President Biden issued an executive order on Tuesday aimed at restricting asylum at the U.S. southern border with Mexico. Clea McCaa, the mayor of Sierra Vista, Arizona, weighs in. Then, initial results suggest India's Prime Minister Narendra Modi will be elected to a third term. Journalist Aakash Hassan talks about what the results mean. And, what happened when a museum in tiny Brownsburg, Virginia worked with descendants to uncover slavery in the town's history? Here & Now's Robin Young reports.Learn more about sponsor message choices: podcastchoices.com/adchoicesNPR Privacy Policy

  • What the federal government is doing to feed kids during the summer

    03/06/2024 Duração: 21min

    After being found guilty of 34 felony counts, former President Donald Trump is falsely calling the trial rigged. Donald Ayer, a former deputy attorney general under President George H.W. Bush, explains the impact Trump's rhetoric could have on the judicial system. And, Claudia Sheinbaum is Mexico's president-elect. Journalist Jared Olson joins us to talk about the history-making election. Then, Nebraska is one of just a handful of Republican-led states to participate in a new federal program to help parents keep their kids fed during the summer months. Community organizer for Nebraska Appleseed Megan Hamann joins us.Learn more about sponsor message choices: podcastchoices.com/adchoicesNPR Privacy Policy

  • Grill up seafood, vegetables and fruit at this year's summer barbecues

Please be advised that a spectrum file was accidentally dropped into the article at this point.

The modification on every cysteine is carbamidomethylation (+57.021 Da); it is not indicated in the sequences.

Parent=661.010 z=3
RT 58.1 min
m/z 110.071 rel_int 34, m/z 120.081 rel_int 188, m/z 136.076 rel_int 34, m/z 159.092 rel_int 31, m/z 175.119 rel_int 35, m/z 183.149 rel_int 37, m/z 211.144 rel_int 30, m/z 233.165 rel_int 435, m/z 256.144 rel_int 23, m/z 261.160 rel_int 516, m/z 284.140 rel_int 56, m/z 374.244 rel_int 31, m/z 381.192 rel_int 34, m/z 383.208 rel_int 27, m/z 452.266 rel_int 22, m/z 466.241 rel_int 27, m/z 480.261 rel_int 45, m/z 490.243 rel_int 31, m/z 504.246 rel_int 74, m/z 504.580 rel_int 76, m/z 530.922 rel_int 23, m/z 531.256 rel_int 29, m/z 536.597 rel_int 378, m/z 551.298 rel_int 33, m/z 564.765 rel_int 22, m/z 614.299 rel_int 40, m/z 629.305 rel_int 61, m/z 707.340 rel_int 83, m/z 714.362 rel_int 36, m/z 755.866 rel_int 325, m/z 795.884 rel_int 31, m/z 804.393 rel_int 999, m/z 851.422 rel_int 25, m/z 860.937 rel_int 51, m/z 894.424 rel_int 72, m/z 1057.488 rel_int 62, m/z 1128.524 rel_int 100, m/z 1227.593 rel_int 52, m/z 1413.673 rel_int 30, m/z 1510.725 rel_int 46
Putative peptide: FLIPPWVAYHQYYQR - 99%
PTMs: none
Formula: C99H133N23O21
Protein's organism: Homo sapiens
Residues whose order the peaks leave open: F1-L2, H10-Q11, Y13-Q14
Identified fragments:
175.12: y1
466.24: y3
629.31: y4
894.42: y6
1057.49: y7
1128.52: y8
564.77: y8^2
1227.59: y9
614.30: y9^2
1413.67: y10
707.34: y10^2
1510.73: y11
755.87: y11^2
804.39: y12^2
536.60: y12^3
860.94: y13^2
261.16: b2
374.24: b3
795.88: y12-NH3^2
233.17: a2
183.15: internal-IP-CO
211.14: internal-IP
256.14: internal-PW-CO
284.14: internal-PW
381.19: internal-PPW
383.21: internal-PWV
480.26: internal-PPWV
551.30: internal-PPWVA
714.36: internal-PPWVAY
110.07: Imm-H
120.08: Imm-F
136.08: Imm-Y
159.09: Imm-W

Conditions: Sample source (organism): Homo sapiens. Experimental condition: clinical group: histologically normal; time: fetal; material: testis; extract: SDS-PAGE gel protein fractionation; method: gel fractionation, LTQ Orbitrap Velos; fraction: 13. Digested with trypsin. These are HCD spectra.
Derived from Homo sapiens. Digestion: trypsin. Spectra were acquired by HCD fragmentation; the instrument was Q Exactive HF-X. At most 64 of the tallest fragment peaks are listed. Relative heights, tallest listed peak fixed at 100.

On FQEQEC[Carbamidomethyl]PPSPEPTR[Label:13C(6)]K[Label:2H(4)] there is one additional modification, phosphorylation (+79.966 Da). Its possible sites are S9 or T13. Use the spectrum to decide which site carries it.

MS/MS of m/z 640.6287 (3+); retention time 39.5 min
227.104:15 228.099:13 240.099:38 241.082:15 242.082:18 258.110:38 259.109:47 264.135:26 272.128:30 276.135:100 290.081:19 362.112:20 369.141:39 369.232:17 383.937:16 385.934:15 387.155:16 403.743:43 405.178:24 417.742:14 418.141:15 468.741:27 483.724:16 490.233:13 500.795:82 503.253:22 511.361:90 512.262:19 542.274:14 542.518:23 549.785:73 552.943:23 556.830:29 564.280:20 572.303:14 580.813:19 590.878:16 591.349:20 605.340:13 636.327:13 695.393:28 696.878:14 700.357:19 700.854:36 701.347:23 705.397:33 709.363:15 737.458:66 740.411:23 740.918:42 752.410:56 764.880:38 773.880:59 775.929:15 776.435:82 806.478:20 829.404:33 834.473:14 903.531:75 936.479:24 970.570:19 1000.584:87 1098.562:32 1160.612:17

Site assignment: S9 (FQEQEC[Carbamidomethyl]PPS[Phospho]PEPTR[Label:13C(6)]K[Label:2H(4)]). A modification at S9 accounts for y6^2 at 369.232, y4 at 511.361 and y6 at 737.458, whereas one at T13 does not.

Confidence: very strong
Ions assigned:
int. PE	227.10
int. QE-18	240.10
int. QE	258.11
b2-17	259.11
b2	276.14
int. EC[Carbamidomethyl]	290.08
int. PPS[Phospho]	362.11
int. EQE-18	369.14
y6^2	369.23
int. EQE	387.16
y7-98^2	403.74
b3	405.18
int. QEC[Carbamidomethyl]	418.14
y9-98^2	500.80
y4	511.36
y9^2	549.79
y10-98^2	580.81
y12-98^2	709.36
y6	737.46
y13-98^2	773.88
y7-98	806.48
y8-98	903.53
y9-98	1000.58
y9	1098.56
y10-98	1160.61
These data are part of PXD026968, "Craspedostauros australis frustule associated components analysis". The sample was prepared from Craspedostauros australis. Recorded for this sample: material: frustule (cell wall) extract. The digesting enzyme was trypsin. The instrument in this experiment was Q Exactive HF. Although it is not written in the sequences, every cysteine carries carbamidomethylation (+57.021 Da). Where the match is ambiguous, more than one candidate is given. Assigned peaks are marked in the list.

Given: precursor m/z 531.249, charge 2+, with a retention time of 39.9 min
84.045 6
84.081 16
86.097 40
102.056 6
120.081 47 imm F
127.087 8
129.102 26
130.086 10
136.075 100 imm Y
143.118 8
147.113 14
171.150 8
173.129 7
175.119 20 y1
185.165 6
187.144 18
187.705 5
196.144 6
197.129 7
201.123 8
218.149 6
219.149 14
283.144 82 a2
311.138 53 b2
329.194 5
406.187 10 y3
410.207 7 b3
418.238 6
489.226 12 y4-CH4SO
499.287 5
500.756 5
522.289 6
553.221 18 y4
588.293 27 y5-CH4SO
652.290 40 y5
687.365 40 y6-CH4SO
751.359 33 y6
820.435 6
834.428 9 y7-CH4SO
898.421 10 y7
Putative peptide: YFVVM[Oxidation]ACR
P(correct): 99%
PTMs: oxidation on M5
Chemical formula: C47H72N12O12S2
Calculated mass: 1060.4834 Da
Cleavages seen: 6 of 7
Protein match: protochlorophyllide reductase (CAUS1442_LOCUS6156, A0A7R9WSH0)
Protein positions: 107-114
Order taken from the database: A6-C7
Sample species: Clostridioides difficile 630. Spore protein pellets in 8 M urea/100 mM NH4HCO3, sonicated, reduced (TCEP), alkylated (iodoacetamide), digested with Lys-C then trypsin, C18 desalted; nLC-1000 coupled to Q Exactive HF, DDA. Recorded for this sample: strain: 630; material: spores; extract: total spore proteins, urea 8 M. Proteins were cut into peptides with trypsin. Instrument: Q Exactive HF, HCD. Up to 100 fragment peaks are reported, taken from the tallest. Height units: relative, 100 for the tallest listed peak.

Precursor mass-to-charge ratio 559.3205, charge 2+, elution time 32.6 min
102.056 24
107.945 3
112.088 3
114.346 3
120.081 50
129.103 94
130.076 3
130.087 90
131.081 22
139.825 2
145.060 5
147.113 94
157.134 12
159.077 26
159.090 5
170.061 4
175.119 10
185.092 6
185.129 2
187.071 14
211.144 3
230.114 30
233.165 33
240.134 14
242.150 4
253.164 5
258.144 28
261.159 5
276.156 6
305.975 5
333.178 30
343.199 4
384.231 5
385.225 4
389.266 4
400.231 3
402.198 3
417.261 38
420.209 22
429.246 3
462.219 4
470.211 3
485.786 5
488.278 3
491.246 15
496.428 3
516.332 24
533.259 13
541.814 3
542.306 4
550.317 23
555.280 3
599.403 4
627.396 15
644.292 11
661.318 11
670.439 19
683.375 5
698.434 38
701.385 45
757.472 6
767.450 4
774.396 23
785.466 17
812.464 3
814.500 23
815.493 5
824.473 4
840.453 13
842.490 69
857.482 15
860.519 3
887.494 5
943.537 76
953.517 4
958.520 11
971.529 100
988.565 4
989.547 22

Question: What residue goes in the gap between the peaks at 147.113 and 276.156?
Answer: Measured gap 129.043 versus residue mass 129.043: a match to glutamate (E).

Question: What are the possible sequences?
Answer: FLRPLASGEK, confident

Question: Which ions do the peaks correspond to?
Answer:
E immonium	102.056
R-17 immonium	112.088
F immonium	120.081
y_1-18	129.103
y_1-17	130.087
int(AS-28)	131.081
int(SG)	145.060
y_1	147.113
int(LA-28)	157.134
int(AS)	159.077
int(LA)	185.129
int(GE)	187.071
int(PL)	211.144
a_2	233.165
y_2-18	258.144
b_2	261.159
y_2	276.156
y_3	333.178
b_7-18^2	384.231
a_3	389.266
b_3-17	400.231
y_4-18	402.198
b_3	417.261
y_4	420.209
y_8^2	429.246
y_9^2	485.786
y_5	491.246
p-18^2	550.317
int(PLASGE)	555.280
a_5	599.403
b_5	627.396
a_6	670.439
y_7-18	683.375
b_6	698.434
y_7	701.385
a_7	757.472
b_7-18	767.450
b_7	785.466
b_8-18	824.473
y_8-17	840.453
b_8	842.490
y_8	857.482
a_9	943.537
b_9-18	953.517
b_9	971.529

31/05/2024 Duração: 30min

    A jury found former President Donald Trump guilty on 34 felony counts of falsifying business records to conceal another crime. Attorney Matthew Galluzzo and Washington Post reporter Sarah Ellison weigh in on the verdict. Then, Here & Now's James Perkins Mastromarino reviews some new video games released in May, from Nintendo's "Paper Mario: The Thousand-Year Door" to indie releases "Animal Well" and "Hades 2." And, resident chef Kathy Gunst shares three new recipes to kick off grilling season.Learn more about sponsor message choices: podcastchoices.com/adchoicesNPR Privacy Policy

  • Why retired lab chimps are living out their final days in cages

    30/05/2024 Duração: 21min

    Major League Baseball has officially added the stats of Negro League players to its records. One of the players is Norman "Turkey" Stearnes. His granddaughter Vanessa Ivy Rose explains what it means to her family. And, Ukrainian border guard Roman Hrybov told a Russian warship, "Go f*** yourself," and it became a heroic moment in Ukraine. Hrybov talks about that moment and his time as a Russian prisoner of war after he refused to surrender. Then, a federal judge ruled in 2022 that the National Institutes of Health had to move retired lab chimpanzees to a sanctuary in Louisiana. But the agency says it has no plans to do so. Chimp Haven sanctuary president and CEO Rana Smith joins us.Learn more about sponsor message choices: podcastchoices.com/adchoicesNPR Privacy Policy